May 6, 2015 9:49:28 pm
The Parliamentary Committee on Defence has noted with concern that the frontline combat aircraft of the Indian Air Force (IAF), Sukhoi-30MKI, do not have protection of hardened shelters in air bases which would save them from direct hits of bombs in the event of a war.
The report, which was submitted in parliament recently, says that “the Committee are concerned to find that our air force is already short of planes and worse than that hardened shelters are not available for even the limited numbers of aircraft that is available with the Service”.
The IAF informed the committee in oral evidence that the aircraft are deprived of hardened shelters because the Sukhoi-30 MKI cannot be fit into the existing ones because of their large size. “It is a much bigger aircraft. Therefore some New Generation Hardened Aircraft Shelter (NGHAS) has to be made in which not only a SU-30 can fit but also servicing, loading of weapons and maintenance activities can be done inside the shelter,” the committee was informed.
The committee members were also informed by representatives of the MoD that the NGHAS “is a large project and it costs thousands of crores of rupees”. It was further informed that NGHAS are specialised structures and “are designed to save a Sukhoi-30 MKI aircraft from direct hit of 2000 lbs bomb”.
The committee, which is headed by Major General BC Khanduri (retd) noted that it is extremely pertinent that no damage is caused to the available aircraft. It also said that while the New Generation Hardened Aircraft Shelter (NGHAS) project is conceptualised for this purpose, nevertheless, the committee desired that there should not be any delay in execution, as such delays have become a common feature of all the projects.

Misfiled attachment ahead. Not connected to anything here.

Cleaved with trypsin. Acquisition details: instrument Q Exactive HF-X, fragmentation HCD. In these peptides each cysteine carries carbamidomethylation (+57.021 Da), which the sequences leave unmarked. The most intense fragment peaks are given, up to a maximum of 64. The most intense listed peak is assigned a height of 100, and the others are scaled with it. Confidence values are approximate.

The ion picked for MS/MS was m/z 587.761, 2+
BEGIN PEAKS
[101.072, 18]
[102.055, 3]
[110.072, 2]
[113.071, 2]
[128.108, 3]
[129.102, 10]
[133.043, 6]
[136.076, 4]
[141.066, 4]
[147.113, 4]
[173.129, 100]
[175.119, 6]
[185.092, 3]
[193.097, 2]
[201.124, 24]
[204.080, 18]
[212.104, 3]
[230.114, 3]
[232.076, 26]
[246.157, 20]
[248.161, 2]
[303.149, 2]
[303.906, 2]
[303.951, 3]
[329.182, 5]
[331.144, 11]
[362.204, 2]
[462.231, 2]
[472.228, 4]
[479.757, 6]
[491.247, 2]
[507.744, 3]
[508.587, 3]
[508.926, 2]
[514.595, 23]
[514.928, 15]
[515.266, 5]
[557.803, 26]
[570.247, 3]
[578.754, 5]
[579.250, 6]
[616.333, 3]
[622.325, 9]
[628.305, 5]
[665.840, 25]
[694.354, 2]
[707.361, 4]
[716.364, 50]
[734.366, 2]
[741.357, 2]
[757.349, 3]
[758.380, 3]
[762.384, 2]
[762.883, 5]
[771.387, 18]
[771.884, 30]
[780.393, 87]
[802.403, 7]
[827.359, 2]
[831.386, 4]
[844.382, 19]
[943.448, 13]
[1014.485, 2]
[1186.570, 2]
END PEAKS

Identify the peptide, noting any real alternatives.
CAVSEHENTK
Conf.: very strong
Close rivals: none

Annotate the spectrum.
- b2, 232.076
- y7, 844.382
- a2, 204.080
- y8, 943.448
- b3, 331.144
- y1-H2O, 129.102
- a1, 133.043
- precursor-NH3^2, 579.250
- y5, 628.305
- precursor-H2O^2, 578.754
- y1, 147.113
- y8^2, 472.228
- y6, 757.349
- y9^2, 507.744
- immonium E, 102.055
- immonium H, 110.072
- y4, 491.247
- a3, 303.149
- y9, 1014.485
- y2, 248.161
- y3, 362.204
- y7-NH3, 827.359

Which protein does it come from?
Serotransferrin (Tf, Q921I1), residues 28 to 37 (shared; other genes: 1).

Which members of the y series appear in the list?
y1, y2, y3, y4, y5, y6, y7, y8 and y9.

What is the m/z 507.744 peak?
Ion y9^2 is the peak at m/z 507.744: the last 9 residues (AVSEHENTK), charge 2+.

It was in 2002 that the first Russian-made Sukhoi-30MKI variant was accepted into the IAF while in 2004 the first indigenously assembled Su-30MKI entered service. The IAF had signed a contract initially for 272 Sukhoi-30 MKI fighter aircraft to form 13 squadrons. The IAF informed the committee that the delivery of Sukhoi-30 MKI will continue till 2030, resulting in equipping 3 more squadron in the next four to five years. The IAF requires at least 45 fighter squadrons to counter a two front collusive threat against Pakistan and China. The IAF today has 35 active fighter squadrons as against a Government authorized strength of 42 squadrons.
In its recently tabled report on the manufacture of Sukhoi-30 MKI by the Hindustan Aeronautics Limited (HAL), the Comptroller and Auditor General (CAG) too had pointed out certain anomalies with the aircraft due to it being parked in the open sun.
The CAG report had mentioned that a review of 42 cases of repairs undertaken by HAL in Sukhoi 30 MKI, up to March 2010, disclosed that fuel leakage was the main snag in 36 cases and complaints relating to leakage from fuel tank were reported by IAF immediately after delivery of the aircraft. The leakages had caused pre-mature withdrawal of the aircraft from active flying.
Among the reasons that that been attributed for the problem were that the Sukhoi-30 MKI had been “parked outside in hot conditions”. The HAL management had told CAG that the other reasons for leakages were operating the aircraft at higher ‘g’ levels, high manoeuvers and hard landings and aircraft parked without fuel for longer time. They had added that fuel leakages could not be fully excluded due to inherent design features of the aircraft.
The Sukhoi-30MKI squadrons of the IAF are today stationed at air force bases across the country. Among the places they are stationed at are Jodhpur, Halwara, Sirsa, Pune, Bareilly, Tezpur and Chhabua.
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